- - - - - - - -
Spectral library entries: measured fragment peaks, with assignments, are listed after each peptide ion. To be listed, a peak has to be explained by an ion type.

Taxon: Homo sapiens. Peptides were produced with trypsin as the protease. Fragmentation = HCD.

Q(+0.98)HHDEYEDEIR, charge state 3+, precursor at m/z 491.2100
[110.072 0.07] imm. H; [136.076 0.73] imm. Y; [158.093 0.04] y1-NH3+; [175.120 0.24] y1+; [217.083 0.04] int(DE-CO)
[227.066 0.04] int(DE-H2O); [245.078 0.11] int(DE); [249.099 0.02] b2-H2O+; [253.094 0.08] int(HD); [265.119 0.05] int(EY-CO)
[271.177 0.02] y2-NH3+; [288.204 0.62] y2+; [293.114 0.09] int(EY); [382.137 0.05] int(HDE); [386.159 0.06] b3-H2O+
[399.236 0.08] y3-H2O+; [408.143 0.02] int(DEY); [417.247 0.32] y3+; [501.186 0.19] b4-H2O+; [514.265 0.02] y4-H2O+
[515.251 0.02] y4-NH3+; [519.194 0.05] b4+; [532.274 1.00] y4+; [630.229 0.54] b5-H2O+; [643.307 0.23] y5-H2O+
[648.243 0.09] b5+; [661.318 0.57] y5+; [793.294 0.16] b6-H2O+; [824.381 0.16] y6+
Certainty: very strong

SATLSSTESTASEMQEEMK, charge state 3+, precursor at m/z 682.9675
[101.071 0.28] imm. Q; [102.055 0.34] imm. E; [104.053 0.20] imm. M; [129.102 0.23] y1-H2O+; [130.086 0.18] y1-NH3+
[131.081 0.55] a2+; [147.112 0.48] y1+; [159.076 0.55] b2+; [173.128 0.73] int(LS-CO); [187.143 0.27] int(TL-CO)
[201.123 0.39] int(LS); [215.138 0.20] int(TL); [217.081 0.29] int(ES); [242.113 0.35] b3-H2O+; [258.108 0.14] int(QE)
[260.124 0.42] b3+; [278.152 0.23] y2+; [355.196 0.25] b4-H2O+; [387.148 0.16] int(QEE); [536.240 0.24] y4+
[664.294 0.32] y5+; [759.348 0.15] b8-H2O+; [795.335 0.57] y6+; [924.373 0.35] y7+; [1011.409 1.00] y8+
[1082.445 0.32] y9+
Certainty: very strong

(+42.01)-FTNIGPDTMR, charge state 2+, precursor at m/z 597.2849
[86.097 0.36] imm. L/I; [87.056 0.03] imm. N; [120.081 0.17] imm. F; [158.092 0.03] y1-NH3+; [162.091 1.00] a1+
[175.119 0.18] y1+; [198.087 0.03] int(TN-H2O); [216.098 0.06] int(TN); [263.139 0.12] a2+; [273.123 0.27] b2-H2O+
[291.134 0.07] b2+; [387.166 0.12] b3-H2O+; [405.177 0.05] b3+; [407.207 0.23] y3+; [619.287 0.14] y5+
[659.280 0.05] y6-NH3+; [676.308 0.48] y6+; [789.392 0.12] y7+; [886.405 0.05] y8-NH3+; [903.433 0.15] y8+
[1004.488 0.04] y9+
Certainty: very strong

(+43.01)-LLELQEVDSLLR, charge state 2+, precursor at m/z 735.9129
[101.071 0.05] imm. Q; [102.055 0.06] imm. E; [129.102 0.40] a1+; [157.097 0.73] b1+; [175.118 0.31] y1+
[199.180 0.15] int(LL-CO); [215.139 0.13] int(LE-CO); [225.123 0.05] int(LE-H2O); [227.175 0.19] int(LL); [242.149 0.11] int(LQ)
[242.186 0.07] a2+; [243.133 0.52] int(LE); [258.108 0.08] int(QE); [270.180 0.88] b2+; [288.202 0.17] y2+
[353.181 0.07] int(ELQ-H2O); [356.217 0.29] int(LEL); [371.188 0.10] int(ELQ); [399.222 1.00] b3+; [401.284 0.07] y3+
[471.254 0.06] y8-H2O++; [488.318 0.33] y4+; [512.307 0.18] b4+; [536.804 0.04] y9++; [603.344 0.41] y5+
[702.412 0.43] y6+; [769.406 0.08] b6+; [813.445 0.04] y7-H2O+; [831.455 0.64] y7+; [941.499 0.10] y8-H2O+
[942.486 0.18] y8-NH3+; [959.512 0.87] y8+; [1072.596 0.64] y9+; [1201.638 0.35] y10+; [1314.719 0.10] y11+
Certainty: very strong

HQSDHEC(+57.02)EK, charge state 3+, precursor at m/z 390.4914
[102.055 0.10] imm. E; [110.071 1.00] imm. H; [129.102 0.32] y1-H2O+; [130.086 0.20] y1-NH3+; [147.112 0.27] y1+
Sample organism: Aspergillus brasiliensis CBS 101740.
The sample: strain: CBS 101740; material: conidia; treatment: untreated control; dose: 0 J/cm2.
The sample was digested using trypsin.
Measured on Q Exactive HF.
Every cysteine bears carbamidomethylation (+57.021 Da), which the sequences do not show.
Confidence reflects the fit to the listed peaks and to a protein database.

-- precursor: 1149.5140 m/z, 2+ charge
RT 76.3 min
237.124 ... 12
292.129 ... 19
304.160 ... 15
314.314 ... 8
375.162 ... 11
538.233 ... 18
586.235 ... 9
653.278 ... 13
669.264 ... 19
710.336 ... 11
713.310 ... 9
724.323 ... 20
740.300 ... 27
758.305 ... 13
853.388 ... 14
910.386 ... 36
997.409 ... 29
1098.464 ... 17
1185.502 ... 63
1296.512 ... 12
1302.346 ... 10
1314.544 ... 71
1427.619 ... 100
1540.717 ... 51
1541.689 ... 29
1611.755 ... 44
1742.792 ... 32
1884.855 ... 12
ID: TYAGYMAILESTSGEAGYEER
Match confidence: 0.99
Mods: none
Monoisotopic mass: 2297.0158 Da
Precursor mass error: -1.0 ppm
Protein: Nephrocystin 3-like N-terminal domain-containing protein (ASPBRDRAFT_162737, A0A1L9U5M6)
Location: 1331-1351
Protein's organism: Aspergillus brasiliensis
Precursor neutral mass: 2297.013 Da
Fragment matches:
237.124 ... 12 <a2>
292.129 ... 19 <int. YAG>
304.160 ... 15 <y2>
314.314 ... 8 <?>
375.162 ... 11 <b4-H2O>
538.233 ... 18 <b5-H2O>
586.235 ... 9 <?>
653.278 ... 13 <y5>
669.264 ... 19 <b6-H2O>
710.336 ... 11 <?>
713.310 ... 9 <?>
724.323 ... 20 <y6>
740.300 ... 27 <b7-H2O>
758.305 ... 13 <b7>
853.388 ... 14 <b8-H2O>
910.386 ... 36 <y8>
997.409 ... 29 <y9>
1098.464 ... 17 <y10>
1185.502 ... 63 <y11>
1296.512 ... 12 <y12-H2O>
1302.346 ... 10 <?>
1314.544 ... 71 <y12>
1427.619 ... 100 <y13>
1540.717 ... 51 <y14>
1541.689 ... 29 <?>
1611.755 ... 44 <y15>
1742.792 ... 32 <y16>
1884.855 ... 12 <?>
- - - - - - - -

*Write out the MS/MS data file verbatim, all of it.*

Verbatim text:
Spectral library entries: measured fragment peaks, with assignments, are listed after each peptide ion. To be listed, a peak has to be explained by an ion type.

Taxon: Homo sapiens. Peptides were produced with trypsin as the protease. Fragmentation = HCD.

Q(+0.98)HHDEYEDEIR, charge state 3+, precursor at m/z 491.2100
[110.072 0.07] imm. H; [136.076 0.73] imm. Y; [158.093 0.04] y1-NH3+; [175.120 0.24] y1+; [217.083 0.04] int(DE-CO)
[227.066 0.04] int(DE-H2O); [245.078 0.11] int(DE); [249.099 0.02] b2-H2O+; [253.094 0.08] int(HD); [265.119 0.05] int(EY-CO)
[271.177 0.02] y2-NH3+; [288.204 0.62] y2+; [293.114 0.09] int(EY); [382.137 0.05] int(HDE); [386.159 0.06] b3-H2O+
[399.236 0.08] y3-H2O+; [408.143 0.02] int(DEY); [417.247 0.32] y3+; [501.186 0.19] b4-H2O+; [514.265 0.02] y4-H2O+
[515.251 0.02] y4-NH3+; [519.194 0.05] b4+; [532.274 1.00] y4+; [630.229 0.54] b5-H2O+; [643.307 0.23] y5-H2O+
[648.243 0.09] b5+; [661.318 0.57] y5+; [793.294 0.16] b6-H2O+; [824.381 0.16] y6+
Certainty: very strong

SATLSSTESTASEMQEEMK, charge state 3+, precursor at m/z 682.9675
[101.071 0.28] imm. Q; [102.055 0.34] imm. E; [104.053 0.20] imm. M; [129.102 0.23] y1-H2O+; [130.086 0.18] y1-NH3+
[131.081 0.55] a2+; [147.112 0.48] y1+; [159.076 0.55] b2+; [173.128 0.73] int(LS-CO); [187.143 0.27] int(TL-CO)
[201.123 0.39] int(LS); [215.138 0.20] int(TL); [217.081 0.29] int(ES); [242.113 0.35] b3-H2O+; [258.108 0.14] int(QE)
[260.124 0.42] b3+; [278.152 0.23] y2+; [355.196 0.25] b4-H2O+; [387.148 0.16] int(QEE); [536.240 0.24] y4+
[664.294 0.32] y5+; [759.348 0.15] b8-H2O+; [795.335 0.57] y6+; [924.373 0.35] y7+; [1011.409 1.00] y8+
[1082.445 0.32] y9+
Certainty: very strong

(+42.01)-FTNIGPDTMR, charge state 2+, precursor at m/z 597.2849
[86.097 0.36] imm. L/I; [87.056 0.03] imm. N; [120.081 0.17] imm. F; [158.092 0.03] y1-NH3+; [162.091 1.00] a1+
[175.119 0.18] y1+; [198.087 0.03] int(TN-H2O); [216.098 0.06] int(TN); [263.139 0.12] a2+; [273.123 0.27] b2-H2O+
[291.134 0.07] b2+; [387.166 0.12] b3-H2O+; [405.177 0.05] b3+; [407.207 0.23] y3+; [619.287 0.14] y5+
[659.280 0.05] y6-NH3+; [676.308 0.48] y6+; [789.392 0.12] y7+; [886.405 0.05] y8-NH3+; [903.433 0.15] y8+
[1004.488 0.04] y9+
Certainty: very strong

(+43.01)-LLELQEVDSLLR, charge state 2+, precursor at m/z 735.9129
[101.071 0.05] imm. Q; [102.055 0.06] imm. E; [129.102 0.40] a1+; [157.097 0.73] b1+; [175.118 0.31] y1+
[199.180 0.15] int(LL-CO); [215.139 0.13] int(LE-CO); [225.123 0.05] int(LE-H2O); [227.175 0.19] int(LL); [242.149 0.11] int(LQ)
[242.186 0.07] a2+; [243.133 0.52] int(LE); [258.108 0.08] int(QE); [270.180 0.88] b2+; [288.202 0.17] y2+
[353.181 0.07] int(ELQ-H2O); [356.217 0.29] int(LEL); [371.188 0.10] int(ELQ); [399.222 1.00] b3+; [401.284 0.07] y3+
[471.254 0.06] y8-H2O++; [488.318 0.33] y4+; [512.307 0.18] b4+; [536.804 0.04] y9++; [603.344 0.41] y5+
[702.412 0.43] y6+; [769.406 0.08] b6+; [813.445 0.04] y7-H2O+; [831.455 0.64] y7+; [941.499 0.10] y8-H2O+
[942.486 0.18] y8-NH3+; [959.512 0.87] y8+; [1072.596 0.64] y9+; [1201.638 0.35] y10+; [1314.719 0.10] y11+
Certainty: very strong

HQSDHEC(+57.02)EK, charge state 3+, precursor at m/z 390.4914
[102.055 0.10] imm. E; [110.071 1.00] imm. H; [129.102 0.32] y1-H2O+; [130.086 0.20] y1-NH3+; [147.112 0.27] y1+
Sample organism: Aspergillus brasiliensis CBS 101740.
The sample: strain: CBS 101740; material: conidia; treatment: untreated control; dose: 0 J/cm2.
The sample was digested using trypsin.
Measured on Q Exactive HF.
Every cysteine bears carbamidomethylation (+57.021 Da), which the sequences do not show.
Confidence reflects the fit to the listed peaks and to a protein database.

-- precursor: 1149.5140 m/z, 2+ charge
RT 76.3 min
237.124 ... 12
292.129 ... 19
304.160 ... 15
314.314 ... 8
375.162 ... 11
538.233 ... 18
586.235 ... 9
653.278 ... 13
669.264 ... 19
710.336 ... 11
713.310 ... 9
724.323 ... 20
740.300 ... 27
758.305 ... 13
853.388 ... 14
910.386 ... 36
997.409 ... 29
1098.464 ... 17
1185.502 ... 63
1296.512 ... 12
1302.346 ... 10
1314.544 ... 71
1427.619 ... 100
1540.717 ... 51
1541.689 ... 29
1611.755 ... 44
1742.792 ... 32
1884.855 ... 12
ID: TYAGYMAILESTSGEAGYEER
Match confidence: 0.99
Mods: none
Monoisotopic mass: 2297.0158 Da
Precursor mass error: -1.0 ppm
Protein: Nephrocystin 3-like N-terminal domain-containing protein (ASPBRDRAFT_162737, A0A1L9U5M6)
Location: 1331-1351
Protein's organism: Aspergillus brasiliensis
Precursor neutral mass: 2297.013 Da
Fragment matches:
237.124 ... 12 <a2>
292.129 ... 19 <int. YAG>
304.160 ... 15 <y2>
314.314 ... 8 <?>
375.162 ... 11 <b4-H2O>
538.233 ... 18 <b5-H2O>
586.235 ... 9 <?>
653.278 ... 13 <y5>
669.264 ... 19 <b6-H2O>
710.336 ... 11 <?>
713.310 ... 9 <?>
724.323 ... 20 <y6>
740.300 ... 27 <b7-H2O>
758.305 ... 13 <b7>
853.388 ... 14 <b8-H2O>
910.386 ... 36 <y8>
997.409 ... 29 <y9>
1098.464 ... 17 <y10>
1185.502 ... 63 <y11>
1296.512 ... 12 <y12-H2O>
1302.346 ... 10 <?>
1314.544 ... 71 <y12>
1427.619 ... 100 <y13>
1540.717 ... 51 <y14>
1541.689 ... 29 <?>
1611.755 ... 44 <y15>
1742.792 ... 32 <y16>
1884.855 ... 12 <?>